The fateful day he announced the Commission's ultimatum to the Shiv Sena when party chief Bal Thackeray refused to hold organisational elections, Himachal Pradesh Chief Minister Virbhadra Singh had the misfortune of being present.
Krishnamurthy wouldn't let the man go while he let the media have juicy details of what he thought of Thackeray and his many minions.
The embarrassed Singh tried to excuse himself, but Krishnamurthy wouldn't let him go. Indeed, in his usually bantering style, he even suggested Singh give him a 'Himachali' cap. The desperate chief minister said he wouldn't send one but three, for all the chief commissioners, including Chief Election Commissioner M S Gill.
Krishnamurthy returned, "Gill cannot wear the cap on his turban. So I will keep his." At this Singh gave up and sat down, resigning himself to being bored mindless....
A cupful of gall
While the United Front leadership may be excused for a feeling a little cut up with Justice Milap Chand Jain whose interim report caused the premature termination of their term, it is the usually suave and unflappable Prime Minister I K Gujral who is expressing his feelings most publicly. Albeit with diplomacy.
The other day at a luncheon meeting with visiting journalists from countries part of the South Asian Association for Regional Co-operation, Gujral took a few digs at the former judge.
Urdu couplets and jokes, part and parcel of any do at the Gujral residence, were being exchanged freely. When Gujral was asked to tell a joke, he spoke of how an old man was woken up in the dead of night by a loud wailing at his doorstep. On inquiry, he learnt the mourners were lamenting the death of a dear one.
"When did he die?" asked the old man.
"Fourteen hundred years ago," the mourners responded.
After the laughter died down, Gujral said, "Something of the sort has happened to us. Rajiv Gandhi was killed some six year ago. But only now have the Congressmen taken to breast-beating..."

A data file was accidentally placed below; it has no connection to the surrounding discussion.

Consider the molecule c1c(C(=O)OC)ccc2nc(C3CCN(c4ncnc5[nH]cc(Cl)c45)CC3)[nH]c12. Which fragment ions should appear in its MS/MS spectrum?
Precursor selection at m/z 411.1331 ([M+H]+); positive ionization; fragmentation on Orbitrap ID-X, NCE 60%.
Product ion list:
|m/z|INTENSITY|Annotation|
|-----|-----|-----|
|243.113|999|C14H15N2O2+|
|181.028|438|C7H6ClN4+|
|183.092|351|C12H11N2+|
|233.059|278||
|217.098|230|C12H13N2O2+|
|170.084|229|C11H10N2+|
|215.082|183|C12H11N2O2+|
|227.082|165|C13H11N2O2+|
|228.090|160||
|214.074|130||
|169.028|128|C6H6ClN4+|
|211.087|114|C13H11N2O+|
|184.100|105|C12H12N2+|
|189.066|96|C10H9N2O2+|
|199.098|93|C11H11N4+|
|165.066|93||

There he was being polite, but a few days earlier, Gujral had told an old friend, a Congressman, that what he really wanted was "to line up Jain at India Gate and...."
Could you tell those security guards around Gujral to keep their guns out of view when Jain heaves to?
The persecution complex
There is one very odd minister of state -- for labour, actually -- in the Gujral government. For Veerendra Kumar is also the editor of the largest-selling Malayalam daily, Mathraboomi and a long-time Janata Dal loyalist.
But his biases are quite like those of any other politician. For he believes there is a distinctly anti-south Indian attitude prevalent.
For hadn't Narasimha Rao first been stripped of the Congress presidency, hadn't H D Deve Gowda been forced out, and hadn't the Gujral government been brought down on the question of the role played by the Dravida Munnetra Kazhagam in Rajiv Gandhi's murder. Kumar sought the answers of a north Indian politician who didn't know where to look, and made some weak arguments, looking very pointedly at the door.
And seeing there was no argument, Kumar went away happy that he'd shown himself and his kind to be victims. No harm since it made him happy, wot?